As the largest resource of information specific to women's brain health, we are sure you will find what you are looking for, and promise that you will discover new information.
Published on: October 3, 2015
by Michelle Schoffiro Cook for Care2:
You might want to rethink that next cola and hamburger as these foods may be shrinking your brain. New research in the online journal BMC Medicine found that the Standard American Diet (SAD) can cause shrinkage of a part of the brain known as the left hippocampus. While poor dietary choices have been linked to many health concerns including; heart disease, cancer, diabetes and others, this study is the first human study to link poor diet to brain shrinkage of the hippocampus.
The left hippocampus is a portion of the brain involved in memory, learning, mood regulation and depression in particular. Since this is the first part of the brain to deteriorate in Alzheimer’s disease, this study is significant to our understanding of causal factors for this serious disease as well.
The study analyzed 2551 Australians between the ages of 60 and 64 at the outset of the study who participated in dietary questionnaires, cognitive and physical health assessments. For a second round of assessments, 2222 of the original people agreed to have a second round of tests four years later, of which 622 of the original people were randomly selected to have brain MRIs at the four-year mark.
The researchers found that those who ate a Western diet consisting of refined carbohydrates like sugary foods, beverages and higher amounts of saturated fats found in meats and cheeses, had significantly smaller left hippocampus size than those who ate a healthier diet. An unhealthy diet was characterized by inclusion of: roasted meats, sausages, chips, hamburgers, steaks, fries and soft drinks. The scientists described a healthier diet as one with lower intakes of refined carbohydrates and saturated fats and higher intakes of nutrient-dense foods like vegetables, fruits, whole grains, green salads and fish.
This is a ground-breaking study because, while it has been established for years that the hippocampus is typically the first part of the brain to deteriorate in Alzheimer’s patients, it has not been studied in humans to see if there is a correlation to dietary factors. In earlier studies, brain diseases like depression have been linked to stress, low-grade inflammation, free radical damage and imbalanced gut microbes, all of which are still considered important factors to address in brain disease prevention and treatment. This new study demonstrates that diet can influence the actual size of the hippocampus, which when diminished in size is further linked to brain diseases like depression and Alzheimer’s.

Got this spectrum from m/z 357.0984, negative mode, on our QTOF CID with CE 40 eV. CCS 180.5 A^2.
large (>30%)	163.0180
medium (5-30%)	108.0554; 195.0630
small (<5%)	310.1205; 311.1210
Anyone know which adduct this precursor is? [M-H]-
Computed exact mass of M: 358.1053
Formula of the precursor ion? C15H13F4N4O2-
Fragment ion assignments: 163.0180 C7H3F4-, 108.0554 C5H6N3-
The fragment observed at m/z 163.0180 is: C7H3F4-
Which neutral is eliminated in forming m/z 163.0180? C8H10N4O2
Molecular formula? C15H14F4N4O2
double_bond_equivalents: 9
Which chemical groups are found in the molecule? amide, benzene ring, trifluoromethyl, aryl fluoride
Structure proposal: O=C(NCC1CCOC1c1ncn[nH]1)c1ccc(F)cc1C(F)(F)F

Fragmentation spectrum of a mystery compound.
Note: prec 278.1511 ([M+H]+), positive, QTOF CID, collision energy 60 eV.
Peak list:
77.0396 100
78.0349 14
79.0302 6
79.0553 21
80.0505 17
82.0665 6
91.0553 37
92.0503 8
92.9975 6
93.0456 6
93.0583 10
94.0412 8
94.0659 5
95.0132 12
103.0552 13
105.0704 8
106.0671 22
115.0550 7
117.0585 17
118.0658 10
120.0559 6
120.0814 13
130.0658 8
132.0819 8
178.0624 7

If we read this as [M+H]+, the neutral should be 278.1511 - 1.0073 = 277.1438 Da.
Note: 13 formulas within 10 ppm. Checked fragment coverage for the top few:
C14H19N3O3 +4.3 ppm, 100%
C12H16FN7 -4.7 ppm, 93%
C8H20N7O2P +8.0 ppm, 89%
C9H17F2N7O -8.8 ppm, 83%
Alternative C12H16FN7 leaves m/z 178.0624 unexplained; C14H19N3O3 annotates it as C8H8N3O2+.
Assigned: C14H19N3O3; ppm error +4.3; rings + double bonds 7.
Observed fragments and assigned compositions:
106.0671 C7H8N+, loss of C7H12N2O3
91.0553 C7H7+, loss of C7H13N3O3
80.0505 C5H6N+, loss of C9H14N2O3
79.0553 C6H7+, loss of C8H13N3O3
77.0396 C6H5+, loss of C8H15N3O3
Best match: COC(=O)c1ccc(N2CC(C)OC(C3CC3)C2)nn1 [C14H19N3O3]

The long-held medical belief that diet can’t do much to influence the health of our brain or prevent brain diseases is now outdated and irrelevant. Study after study shows that brain health is significantly impacted by your food choices, for better or worse.
Most likely, dementia does not increase risk for COVID-19, the respiratory illness caused by the new coronavirus, just like dementia does not increase risk for flu. However, dementia-related behaviors, increased age and common health conditions that often...
As awareness of Alzheimer’s and dementia continues to grow; and, as the population ages the number of people searching for online memory tests continues to grow fast.In discussions with Universities and memory centers...
Doctors are not good at diagnosing Alzheimer’s and neither are spouses or children. Previously I wrote — What Was The First Sign of Alzheimer’s Disease in Your Case? In that article I asked Alzheimer’s caregivers to...
The material presented through the Think Tank feature on this website is in no way intended to replace professional medical care or attention by a qualified practitioner. WBHI strongly advises all questioners and viewers using this feature with health problems to consult a qualified physician, especially before starting any treatment. The materials provided on this website cannot and should not be used as a basis for diagnosis or choice of treatment. The materials are not exhaustive and cannot always respect all the most recent research in all areas of medicine.